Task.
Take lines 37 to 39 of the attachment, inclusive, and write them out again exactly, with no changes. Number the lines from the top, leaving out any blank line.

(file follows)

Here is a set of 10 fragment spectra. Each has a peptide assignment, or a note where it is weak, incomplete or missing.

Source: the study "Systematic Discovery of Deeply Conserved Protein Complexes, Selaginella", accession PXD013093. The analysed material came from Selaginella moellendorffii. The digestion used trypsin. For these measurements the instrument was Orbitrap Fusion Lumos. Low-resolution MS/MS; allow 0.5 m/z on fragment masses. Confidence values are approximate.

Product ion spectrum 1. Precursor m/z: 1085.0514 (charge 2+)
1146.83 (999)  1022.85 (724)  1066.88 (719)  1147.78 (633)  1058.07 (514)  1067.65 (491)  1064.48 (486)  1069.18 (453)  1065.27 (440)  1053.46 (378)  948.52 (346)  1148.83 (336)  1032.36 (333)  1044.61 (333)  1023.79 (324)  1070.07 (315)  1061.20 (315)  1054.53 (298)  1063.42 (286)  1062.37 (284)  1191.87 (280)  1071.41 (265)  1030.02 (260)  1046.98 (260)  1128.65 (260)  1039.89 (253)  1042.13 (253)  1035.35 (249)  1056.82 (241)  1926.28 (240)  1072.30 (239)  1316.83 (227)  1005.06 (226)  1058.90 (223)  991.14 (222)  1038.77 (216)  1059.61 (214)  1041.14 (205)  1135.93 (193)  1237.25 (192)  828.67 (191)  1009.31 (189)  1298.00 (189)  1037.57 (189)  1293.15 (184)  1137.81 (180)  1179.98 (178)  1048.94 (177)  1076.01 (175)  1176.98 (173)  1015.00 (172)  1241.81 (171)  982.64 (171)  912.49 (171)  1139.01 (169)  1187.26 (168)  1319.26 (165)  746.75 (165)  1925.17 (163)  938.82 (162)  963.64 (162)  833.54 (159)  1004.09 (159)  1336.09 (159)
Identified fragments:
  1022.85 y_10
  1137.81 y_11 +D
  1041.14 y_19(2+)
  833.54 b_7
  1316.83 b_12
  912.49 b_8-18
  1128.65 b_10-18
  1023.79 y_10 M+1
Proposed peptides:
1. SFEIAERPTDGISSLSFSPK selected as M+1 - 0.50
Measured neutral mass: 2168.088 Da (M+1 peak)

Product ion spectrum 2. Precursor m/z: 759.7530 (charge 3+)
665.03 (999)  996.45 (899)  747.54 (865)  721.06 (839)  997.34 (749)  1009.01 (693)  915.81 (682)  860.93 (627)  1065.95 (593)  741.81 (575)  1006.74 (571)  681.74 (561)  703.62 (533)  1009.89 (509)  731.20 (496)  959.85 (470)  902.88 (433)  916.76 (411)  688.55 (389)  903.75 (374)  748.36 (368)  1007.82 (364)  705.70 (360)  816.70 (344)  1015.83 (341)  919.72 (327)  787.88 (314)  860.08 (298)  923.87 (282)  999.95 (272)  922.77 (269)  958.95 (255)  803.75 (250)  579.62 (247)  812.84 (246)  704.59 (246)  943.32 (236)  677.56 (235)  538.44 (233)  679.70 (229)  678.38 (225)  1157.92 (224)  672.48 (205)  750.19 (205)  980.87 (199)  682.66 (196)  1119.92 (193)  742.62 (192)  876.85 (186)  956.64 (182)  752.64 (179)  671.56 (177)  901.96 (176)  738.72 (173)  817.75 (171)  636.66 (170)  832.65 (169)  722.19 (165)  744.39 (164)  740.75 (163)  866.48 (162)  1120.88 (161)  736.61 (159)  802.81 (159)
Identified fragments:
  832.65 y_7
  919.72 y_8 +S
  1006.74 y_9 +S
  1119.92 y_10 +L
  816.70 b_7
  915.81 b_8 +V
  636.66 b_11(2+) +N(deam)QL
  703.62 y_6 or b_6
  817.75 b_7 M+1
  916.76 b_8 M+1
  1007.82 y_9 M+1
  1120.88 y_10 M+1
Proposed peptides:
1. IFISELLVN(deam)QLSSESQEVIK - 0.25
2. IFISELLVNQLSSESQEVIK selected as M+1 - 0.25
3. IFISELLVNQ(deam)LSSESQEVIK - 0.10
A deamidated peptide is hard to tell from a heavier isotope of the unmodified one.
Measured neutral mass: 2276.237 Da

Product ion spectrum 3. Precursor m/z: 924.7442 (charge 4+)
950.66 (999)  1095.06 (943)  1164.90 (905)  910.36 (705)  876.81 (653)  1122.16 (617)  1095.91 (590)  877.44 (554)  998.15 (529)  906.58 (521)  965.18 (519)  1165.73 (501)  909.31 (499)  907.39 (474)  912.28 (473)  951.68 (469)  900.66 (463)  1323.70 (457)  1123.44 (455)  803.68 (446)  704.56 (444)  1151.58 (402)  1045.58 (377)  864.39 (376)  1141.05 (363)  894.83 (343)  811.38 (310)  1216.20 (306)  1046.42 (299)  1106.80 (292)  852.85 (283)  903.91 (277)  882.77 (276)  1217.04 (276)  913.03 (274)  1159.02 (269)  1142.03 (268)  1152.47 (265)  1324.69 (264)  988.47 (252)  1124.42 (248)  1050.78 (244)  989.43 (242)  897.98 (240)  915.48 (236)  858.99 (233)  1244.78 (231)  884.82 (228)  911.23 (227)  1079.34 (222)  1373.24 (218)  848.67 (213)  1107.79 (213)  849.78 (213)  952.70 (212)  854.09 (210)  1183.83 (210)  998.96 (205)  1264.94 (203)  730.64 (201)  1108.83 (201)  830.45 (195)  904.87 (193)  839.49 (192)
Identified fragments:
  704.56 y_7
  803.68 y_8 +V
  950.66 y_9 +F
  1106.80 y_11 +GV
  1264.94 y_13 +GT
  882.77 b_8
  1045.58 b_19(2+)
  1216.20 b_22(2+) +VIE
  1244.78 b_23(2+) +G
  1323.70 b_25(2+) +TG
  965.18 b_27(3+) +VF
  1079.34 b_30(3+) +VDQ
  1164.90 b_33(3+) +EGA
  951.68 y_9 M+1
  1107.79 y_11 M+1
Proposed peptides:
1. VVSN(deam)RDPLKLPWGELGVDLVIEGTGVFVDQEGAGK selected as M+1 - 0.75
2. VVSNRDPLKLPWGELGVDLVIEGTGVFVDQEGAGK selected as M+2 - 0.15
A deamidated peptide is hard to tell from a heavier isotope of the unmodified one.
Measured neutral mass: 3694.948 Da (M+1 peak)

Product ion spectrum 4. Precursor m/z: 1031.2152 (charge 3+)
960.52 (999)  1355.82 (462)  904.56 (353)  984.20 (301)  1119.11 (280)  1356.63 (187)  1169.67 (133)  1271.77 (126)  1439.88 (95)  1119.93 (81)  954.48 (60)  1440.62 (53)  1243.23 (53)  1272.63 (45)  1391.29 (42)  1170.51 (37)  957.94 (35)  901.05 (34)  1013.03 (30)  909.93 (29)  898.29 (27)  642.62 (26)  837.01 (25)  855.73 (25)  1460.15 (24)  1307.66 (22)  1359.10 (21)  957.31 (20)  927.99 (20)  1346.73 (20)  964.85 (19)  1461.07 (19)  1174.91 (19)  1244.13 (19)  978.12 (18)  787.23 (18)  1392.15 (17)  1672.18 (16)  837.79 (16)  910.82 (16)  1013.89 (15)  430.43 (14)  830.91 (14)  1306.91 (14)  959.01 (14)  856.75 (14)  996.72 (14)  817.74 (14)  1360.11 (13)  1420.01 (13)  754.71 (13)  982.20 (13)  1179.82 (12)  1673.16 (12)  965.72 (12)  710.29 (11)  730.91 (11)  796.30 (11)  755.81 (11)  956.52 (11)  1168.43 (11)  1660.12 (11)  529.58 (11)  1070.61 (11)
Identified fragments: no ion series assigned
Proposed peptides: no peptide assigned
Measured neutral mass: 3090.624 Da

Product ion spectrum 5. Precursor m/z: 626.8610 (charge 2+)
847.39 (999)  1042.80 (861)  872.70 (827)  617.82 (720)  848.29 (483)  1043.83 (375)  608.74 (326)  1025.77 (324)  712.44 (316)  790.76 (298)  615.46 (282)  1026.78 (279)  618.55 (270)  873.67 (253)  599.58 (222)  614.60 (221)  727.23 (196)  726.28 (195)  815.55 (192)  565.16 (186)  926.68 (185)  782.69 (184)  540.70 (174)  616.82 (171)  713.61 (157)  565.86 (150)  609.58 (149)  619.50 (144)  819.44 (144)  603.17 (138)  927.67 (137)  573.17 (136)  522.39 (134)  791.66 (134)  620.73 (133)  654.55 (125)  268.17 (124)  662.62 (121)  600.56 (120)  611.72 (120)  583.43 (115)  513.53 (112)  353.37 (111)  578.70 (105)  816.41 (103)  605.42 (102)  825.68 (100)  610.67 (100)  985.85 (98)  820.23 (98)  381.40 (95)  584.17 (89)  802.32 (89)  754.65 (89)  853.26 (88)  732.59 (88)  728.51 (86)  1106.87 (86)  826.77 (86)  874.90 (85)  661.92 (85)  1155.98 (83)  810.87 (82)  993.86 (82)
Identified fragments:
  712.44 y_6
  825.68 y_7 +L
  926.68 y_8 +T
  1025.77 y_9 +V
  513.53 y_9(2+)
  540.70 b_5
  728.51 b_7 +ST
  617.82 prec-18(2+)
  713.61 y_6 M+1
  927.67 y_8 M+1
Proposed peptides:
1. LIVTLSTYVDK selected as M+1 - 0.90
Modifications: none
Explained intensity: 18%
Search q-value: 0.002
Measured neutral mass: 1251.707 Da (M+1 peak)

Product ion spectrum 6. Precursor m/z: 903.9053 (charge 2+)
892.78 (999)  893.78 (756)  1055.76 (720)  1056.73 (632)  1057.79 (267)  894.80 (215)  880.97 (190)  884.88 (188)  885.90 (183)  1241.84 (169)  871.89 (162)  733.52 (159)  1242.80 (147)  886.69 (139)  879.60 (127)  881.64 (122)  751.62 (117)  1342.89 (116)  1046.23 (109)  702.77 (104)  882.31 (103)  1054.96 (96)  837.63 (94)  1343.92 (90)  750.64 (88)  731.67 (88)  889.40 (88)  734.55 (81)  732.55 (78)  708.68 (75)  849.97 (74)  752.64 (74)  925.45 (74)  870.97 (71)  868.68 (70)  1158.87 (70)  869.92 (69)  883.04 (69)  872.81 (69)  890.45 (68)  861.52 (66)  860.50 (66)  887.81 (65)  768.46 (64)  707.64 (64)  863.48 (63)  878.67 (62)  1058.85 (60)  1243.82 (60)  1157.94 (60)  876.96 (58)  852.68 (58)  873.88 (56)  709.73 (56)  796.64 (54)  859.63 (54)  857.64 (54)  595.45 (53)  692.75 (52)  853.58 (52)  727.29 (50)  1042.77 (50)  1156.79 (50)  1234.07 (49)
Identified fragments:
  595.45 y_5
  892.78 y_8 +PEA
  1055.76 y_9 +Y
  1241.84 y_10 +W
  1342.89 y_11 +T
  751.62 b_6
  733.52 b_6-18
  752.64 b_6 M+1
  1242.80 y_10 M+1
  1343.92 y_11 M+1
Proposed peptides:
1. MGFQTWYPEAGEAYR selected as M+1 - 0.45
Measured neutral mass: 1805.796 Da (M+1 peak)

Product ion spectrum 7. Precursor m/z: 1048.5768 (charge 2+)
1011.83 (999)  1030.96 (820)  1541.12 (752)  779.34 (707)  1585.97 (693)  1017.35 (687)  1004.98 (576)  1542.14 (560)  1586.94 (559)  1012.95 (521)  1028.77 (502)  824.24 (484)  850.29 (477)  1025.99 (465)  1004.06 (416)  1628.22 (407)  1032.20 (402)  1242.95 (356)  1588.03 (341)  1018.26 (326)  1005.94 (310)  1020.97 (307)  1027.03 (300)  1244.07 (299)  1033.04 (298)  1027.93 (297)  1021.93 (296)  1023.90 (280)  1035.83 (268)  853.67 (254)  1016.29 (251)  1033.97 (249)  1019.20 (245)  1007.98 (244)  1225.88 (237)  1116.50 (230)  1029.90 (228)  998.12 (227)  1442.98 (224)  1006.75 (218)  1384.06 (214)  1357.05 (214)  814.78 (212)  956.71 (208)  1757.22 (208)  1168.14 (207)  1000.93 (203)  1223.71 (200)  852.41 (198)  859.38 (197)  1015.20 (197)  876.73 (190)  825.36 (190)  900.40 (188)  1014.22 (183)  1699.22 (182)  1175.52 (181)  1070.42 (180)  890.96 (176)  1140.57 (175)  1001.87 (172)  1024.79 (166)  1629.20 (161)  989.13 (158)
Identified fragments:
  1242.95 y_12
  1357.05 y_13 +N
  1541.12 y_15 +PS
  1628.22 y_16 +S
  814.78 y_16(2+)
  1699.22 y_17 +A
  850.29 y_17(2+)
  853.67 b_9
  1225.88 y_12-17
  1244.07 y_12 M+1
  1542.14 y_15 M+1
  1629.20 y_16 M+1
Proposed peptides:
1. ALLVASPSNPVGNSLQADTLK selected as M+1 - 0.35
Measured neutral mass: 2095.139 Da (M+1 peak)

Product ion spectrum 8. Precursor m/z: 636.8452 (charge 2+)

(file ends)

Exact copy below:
Measured neutral mass: 2276.237 Da

Product ion spectrum 3. Precursor m/z: 924.7442 (charge 4+)
950.66 (999)  1095.06 (943)  1164.90 (905)  910.36 (705)  876.81 (653)  1122.16 (617)  1095.91 (590)  877.44 (554)  998.15 (529)  906.58 (521)  965.18 (519)  1165.73 (501)  909.31 (499)  907.39 (474)  912.28 (473)  951.68 (469)  900.66 (463)  1323.70 (457)  1123.44 (455)  803.68 (446)  704.56 (444)  1151.58 (402)  1045.58 (377)  864.39 (376)  1141.05 (363)  894.83 (343)  811.38 (310)  1216.20 (306)  1046.42 (299)  1106.80 (292)  852.85 (283)  903.91 (277)  882.77 (276)  1217.04 (276)  913.03 (274)  1159.02 (269)  1142.03 (268)  1152.47 (265)  1324.69 (264)  988.47 (252)  1124.42 (248)  1050.78 (244)  989.43 (242)  897.98 (240)  915.48 (236)  858.99 (233)  1244.78 (231)  884.82 (228)  911.23 (227)  1079.34 (222)  1373.24 (218)  848.67 (213)  1107.79 (213)  849.78 (213)  952.70 (212)  854.09 (210)  1183.83 (210)  998.96 (205)  1264.94 (203)  730.64 (201)  1108.83 (201)  830.45 (195)  904.87 (193)  839.49 (192)